Buy & Hold Investors: Knowing Your Renters

Buy & Hold Investors: Knowing Your Renters

The strength of a buy-and-hold investment is directly correlated with the tenants that reside within it. Essentially; the better your tenants are, the better off your investment is. A good asset with quality tenants that pay on time and respect the property is quite the winning combination. On the other hand, tenants that reach out consistently and require assistance on a regular basis will only complicate matters. It is entirely something else if the rent is hard to collect. After all, there is one thing that can ruin a buy-and-hold asset: a lack of incoming rent. Of course; there is no way to ever guarantee that you chose the best tenant possible. However, there are steps you can take to make sure you know who you are renting to. The better idea you have of your tenant, the better off your property will be.

There are too many investors who quickly glaze over the tenant search process. If you have ever had to deal with an eviction or a burdensome tenant, you realize just how important a quality tenant really is. A good rental starts with one thing: a tenant review process. In other words, any tenant who doesn’t meet your demands is automatically red flagged. Regardless of what story you are fed or how qualified they say they may be, your tenant needs to complete an application. Without this you really have no idea who will be living in your property for the next nine months or more. It is critical that you learn as much about a potential tenant as possible. The more you know, the more you can deflect poor prospects.

The application should consist of all employment, income, past rental history and maybe even a few references. You can even go so far as to run a quick credit check to get an idea of their payment history. With the application, you should take the time and review it with your prospective tenant. You don’t want a long story for each negative item, but it is important to hear exactly what went wrong and why. Many times, some of the best tenants you will have are from suspect applications. All it takes is a little time to find out why.

There are certain things you cannot ask on an application. Therefore, it is important to check with local housing rules and guidelines. Many renters will put false references in the hope that you never contact them. If your tenant is strong, they should not have trouble finding three people that can vouch for their character or rental history. All of this may seem like a time consuming practice that is really unnecessary. In reality, the total time you spend on each prospective tenant should be less than 20 minutes. However, if you find a good tenant, the next year or so of your life will be so much easier. Again, it is important to consider the alternative. A tenant that misses a payment or ruins your property will have a lasting impact on your entire business. You will need to cover the housing payment until the eviction process is completed. This can take at least a couple of months, and will impact your ability to buy other properties. If you spend more time in finding good tenants, it will let you focus on more productive areas of your business.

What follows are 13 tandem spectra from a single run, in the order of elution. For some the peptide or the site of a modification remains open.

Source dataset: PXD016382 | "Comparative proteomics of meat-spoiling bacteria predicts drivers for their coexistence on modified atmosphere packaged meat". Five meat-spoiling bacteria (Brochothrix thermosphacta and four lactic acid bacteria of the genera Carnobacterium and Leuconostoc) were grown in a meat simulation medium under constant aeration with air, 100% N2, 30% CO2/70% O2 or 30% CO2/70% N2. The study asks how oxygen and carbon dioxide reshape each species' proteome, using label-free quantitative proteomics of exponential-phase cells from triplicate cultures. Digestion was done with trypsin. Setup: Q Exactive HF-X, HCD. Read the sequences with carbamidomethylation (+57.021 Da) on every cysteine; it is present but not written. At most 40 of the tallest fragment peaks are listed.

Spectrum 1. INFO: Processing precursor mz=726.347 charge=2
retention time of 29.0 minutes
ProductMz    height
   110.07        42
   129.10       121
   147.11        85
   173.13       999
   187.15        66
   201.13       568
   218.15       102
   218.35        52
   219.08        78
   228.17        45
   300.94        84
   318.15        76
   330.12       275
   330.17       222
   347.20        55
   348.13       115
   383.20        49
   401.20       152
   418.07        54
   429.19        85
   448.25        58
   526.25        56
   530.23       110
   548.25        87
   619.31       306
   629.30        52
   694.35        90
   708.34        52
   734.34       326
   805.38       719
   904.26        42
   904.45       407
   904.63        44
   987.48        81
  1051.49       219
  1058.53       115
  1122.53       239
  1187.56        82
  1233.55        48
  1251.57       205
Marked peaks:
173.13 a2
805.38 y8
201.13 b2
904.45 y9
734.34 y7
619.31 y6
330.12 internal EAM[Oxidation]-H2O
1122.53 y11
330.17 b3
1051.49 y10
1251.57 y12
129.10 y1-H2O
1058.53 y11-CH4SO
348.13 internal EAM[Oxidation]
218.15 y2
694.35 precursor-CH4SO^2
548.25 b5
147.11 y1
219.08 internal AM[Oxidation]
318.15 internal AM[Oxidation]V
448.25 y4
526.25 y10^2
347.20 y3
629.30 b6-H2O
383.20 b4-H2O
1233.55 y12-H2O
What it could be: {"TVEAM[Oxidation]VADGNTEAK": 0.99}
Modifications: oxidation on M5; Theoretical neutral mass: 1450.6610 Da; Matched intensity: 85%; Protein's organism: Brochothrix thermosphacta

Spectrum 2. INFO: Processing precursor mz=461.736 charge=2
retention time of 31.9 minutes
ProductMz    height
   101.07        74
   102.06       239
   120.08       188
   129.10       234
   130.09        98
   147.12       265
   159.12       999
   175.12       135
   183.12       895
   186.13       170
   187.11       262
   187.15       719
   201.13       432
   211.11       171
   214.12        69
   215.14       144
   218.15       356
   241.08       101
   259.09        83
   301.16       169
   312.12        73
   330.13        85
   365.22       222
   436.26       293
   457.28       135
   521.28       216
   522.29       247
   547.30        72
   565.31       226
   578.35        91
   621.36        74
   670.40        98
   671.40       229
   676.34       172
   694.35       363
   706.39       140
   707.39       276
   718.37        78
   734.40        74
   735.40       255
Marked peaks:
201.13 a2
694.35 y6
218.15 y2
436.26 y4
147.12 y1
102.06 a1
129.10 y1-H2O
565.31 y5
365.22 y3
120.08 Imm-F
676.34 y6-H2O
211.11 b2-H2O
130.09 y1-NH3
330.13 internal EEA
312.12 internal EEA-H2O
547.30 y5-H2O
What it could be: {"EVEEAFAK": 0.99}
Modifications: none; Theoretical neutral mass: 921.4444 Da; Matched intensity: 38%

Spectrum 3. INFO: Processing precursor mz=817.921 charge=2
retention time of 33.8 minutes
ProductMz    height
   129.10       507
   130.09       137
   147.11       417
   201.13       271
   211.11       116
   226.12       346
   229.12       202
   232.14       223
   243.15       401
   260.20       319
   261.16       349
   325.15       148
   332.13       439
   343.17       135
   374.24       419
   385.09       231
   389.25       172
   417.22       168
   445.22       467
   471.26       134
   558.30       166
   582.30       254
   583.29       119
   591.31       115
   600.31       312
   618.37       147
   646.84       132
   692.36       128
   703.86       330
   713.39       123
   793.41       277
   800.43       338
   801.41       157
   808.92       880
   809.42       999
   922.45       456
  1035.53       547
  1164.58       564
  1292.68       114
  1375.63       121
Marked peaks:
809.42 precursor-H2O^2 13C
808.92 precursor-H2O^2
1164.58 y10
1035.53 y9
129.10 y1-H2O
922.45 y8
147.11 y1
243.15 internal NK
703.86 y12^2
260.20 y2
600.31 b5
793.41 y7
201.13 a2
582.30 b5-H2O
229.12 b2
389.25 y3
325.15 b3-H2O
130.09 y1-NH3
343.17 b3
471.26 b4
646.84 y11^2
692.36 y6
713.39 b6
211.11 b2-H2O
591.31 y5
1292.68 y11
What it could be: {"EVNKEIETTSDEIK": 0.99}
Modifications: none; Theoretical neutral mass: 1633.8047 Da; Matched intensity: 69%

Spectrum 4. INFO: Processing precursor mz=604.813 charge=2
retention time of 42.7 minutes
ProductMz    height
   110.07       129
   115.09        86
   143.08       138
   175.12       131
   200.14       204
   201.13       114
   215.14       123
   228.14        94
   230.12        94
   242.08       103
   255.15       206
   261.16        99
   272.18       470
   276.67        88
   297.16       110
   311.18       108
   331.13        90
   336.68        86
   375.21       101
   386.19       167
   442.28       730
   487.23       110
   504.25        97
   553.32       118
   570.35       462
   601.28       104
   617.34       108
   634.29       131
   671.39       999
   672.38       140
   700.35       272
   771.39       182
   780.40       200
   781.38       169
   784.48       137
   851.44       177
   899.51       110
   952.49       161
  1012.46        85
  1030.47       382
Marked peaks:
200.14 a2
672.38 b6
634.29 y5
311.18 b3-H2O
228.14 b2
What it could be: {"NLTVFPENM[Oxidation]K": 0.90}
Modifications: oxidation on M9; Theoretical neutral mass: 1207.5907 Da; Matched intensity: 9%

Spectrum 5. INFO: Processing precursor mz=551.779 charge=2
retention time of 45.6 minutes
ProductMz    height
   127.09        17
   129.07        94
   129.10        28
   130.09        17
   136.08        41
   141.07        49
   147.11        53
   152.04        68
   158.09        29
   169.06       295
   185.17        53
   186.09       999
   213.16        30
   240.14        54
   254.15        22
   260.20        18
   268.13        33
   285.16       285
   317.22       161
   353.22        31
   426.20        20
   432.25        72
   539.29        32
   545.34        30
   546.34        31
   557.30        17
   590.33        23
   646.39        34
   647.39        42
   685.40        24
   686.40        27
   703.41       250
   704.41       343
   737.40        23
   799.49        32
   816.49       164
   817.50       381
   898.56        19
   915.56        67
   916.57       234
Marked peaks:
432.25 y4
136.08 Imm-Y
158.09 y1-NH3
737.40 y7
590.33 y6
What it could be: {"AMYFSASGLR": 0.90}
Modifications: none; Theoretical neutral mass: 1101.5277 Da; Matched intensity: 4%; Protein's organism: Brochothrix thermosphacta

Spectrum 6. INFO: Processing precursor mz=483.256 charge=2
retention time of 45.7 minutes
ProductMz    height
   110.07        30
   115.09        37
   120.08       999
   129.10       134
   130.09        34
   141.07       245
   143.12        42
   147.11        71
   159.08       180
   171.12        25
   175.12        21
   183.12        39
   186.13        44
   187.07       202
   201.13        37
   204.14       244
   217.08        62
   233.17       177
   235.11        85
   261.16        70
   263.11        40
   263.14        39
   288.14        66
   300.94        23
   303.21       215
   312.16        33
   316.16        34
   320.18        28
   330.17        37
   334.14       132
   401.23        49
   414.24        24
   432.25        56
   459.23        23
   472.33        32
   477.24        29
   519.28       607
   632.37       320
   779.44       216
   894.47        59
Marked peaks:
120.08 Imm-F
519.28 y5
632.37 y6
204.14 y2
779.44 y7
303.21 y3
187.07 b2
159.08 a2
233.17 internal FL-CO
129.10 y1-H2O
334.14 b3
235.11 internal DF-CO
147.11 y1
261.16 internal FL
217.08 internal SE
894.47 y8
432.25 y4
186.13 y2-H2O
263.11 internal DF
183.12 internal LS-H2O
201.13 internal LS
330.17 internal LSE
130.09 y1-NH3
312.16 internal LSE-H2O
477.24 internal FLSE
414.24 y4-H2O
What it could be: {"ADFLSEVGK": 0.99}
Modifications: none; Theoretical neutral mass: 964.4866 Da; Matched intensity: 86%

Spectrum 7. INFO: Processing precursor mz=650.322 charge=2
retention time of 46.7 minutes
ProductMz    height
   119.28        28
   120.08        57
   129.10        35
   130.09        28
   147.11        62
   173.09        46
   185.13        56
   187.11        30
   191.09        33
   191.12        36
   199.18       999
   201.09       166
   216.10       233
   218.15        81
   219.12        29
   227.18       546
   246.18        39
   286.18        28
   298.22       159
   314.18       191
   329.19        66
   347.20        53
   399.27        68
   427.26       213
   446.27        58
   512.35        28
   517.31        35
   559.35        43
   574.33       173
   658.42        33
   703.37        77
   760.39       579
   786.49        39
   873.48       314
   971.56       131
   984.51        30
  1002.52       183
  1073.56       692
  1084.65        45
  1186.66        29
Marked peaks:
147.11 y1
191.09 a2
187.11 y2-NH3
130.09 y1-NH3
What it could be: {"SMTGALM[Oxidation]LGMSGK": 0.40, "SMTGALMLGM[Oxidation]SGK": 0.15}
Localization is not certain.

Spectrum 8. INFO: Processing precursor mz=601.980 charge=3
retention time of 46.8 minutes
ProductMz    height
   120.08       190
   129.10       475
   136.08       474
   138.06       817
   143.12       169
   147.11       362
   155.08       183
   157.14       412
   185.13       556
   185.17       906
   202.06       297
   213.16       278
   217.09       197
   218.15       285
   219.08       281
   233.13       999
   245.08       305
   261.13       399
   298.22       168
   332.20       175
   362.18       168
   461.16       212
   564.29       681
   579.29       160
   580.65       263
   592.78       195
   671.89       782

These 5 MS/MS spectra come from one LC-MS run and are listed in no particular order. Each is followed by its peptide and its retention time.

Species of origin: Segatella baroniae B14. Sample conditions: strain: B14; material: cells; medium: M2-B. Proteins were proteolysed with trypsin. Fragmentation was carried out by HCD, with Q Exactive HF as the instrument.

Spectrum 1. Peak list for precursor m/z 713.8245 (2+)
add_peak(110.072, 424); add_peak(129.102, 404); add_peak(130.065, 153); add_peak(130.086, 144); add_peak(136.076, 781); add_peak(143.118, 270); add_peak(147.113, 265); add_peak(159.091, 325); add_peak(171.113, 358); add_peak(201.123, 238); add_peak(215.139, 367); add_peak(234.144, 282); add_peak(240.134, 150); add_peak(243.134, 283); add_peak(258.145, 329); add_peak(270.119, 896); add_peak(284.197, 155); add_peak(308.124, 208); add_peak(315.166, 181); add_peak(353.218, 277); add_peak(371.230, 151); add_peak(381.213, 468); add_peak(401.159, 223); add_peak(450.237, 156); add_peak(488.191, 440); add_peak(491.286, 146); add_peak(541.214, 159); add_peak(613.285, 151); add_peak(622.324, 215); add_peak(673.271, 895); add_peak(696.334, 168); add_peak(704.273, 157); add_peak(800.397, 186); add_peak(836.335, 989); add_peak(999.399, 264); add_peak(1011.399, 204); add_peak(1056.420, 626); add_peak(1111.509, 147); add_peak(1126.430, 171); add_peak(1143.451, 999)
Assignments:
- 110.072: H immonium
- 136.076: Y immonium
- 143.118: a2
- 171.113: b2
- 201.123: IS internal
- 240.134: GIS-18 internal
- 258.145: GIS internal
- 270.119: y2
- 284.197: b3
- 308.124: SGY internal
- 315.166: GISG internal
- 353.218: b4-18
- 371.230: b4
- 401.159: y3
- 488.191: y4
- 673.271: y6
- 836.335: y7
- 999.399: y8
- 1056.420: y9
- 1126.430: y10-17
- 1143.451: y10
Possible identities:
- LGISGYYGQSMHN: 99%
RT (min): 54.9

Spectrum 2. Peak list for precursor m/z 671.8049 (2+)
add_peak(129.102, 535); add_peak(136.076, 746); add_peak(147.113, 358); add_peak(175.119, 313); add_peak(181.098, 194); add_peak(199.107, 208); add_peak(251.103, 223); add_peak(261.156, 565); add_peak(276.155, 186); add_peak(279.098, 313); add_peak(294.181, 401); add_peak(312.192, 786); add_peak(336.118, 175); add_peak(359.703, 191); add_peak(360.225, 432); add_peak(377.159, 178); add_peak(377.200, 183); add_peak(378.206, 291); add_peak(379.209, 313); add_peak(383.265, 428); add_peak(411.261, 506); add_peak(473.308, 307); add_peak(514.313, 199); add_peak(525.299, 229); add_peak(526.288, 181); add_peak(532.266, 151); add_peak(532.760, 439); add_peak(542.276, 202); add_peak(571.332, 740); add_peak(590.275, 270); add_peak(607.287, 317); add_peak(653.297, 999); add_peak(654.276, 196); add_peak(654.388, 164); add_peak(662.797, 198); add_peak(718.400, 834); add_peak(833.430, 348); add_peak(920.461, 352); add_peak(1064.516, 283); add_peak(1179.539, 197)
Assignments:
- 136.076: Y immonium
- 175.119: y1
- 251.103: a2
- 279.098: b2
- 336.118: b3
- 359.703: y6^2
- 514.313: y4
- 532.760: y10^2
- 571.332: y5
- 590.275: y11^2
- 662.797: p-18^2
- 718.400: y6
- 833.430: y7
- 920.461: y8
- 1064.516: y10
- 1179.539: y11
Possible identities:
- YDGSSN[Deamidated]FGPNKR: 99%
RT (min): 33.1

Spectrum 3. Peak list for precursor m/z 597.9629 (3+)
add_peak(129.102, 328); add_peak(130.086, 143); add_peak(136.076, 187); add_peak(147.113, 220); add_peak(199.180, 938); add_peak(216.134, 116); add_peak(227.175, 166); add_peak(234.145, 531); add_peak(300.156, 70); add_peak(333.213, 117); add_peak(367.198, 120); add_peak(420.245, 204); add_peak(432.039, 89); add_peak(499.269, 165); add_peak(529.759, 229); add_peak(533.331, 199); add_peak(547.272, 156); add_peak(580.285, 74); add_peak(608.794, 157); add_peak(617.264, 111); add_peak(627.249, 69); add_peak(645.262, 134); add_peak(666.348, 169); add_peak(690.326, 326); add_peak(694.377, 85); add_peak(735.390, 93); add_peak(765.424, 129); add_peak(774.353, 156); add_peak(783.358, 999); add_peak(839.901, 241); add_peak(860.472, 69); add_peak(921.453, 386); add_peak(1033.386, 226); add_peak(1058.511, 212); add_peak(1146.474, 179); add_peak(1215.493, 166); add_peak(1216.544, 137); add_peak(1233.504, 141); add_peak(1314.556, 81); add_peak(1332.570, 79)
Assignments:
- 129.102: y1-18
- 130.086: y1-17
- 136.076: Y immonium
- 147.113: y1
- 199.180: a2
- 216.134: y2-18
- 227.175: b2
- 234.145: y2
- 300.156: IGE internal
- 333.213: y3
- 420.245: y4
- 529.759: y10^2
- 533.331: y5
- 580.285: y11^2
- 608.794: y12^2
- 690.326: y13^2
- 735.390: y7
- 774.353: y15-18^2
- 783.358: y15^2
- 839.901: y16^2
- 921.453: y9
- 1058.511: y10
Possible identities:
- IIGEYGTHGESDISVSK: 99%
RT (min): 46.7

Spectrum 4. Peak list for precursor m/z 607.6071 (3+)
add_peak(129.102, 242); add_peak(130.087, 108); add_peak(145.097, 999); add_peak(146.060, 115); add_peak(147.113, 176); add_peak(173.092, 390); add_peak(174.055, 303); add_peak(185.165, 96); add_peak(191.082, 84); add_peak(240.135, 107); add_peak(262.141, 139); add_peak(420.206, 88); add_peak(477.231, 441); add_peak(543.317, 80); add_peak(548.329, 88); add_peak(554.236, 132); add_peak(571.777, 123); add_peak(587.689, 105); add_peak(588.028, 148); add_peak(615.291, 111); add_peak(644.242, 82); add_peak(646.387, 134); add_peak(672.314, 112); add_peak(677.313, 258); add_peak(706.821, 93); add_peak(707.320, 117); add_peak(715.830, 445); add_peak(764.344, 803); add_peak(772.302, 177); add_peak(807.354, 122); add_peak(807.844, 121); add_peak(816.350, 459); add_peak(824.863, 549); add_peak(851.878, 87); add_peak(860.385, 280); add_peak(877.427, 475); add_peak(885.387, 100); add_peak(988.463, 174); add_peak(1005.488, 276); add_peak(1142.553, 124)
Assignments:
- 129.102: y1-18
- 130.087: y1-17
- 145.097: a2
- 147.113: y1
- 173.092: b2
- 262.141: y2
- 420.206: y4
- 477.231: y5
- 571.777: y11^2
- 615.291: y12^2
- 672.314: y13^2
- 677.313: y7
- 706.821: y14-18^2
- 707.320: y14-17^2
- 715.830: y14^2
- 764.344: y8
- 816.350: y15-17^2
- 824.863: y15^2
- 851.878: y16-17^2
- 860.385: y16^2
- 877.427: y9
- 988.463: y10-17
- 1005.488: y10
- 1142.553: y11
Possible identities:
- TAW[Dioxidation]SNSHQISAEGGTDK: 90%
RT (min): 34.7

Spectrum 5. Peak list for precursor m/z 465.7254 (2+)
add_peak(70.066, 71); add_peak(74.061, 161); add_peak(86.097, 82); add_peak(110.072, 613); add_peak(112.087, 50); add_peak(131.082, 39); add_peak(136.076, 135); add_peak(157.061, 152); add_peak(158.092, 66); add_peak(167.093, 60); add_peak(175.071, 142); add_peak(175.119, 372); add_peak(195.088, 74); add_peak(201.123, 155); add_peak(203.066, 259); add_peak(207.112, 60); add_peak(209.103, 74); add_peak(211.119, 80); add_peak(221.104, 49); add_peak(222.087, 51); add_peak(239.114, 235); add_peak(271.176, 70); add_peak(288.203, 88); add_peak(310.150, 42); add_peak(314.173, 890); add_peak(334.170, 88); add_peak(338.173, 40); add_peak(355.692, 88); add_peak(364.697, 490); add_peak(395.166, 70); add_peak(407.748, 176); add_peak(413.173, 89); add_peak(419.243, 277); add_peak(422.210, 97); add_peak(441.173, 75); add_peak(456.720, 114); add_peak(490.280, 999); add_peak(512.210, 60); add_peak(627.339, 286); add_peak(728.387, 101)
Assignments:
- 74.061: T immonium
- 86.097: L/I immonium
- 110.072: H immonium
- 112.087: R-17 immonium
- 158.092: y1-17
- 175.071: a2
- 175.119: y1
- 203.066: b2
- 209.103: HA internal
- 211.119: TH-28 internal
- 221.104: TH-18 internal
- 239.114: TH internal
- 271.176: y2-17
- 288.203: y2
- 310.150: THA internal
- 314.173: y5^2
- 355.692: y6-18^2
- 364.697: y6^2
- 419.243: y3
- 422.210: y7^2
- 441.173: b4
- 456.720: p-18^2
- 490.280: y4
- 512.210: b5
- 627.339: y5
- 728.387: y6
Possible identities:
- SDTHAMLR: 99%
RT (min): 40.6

If you rent a property, you will need to have the first month’s rent and some security available. Some states will allow you to take an additional month or extra security, but you have the right to hold some funds upfront. Your tenants should know this and be prepared to have these funds available. If your tenant seems great, but lacks the deposit, you need to look elsewhere for a tenant. As nice as a tenant may seem, your protection is of the utmost importance. Without security, what guarantee do you have that your tenant will not just back up and leave overnight? There is nothing wrong with trying to work with your tenant, but some things must be non-negotiable.

The less time you have to spend finding tenants, the more free time you will have . Instead of looking for one lease tenants, ask them what their long term plans are. If you know what your tenants are really looking for, there may be an opportunity for them to stay in the property a couple years or to buy a property you may be selling down the road. You don’t necessarily have to be friends with your tenants, but you should have an idea of what they want out of the rental. By knowing your tenants, you can have a relationship that is mutually beneficial for many years down the road.

Your tenants are the backbone of your rental property portfolio. It is critical that you take the time and find out as much information as possible about them. It cannot be understated just how important tenant screening is. If you do not know who you are renting to, you really can’t complain a few months into the lease when things aren’t going smoothly. A strong rental portfolio can be a great source of long term wealth, but it starts with knowing your tenants. Take the time and find out exactly who you are renting to.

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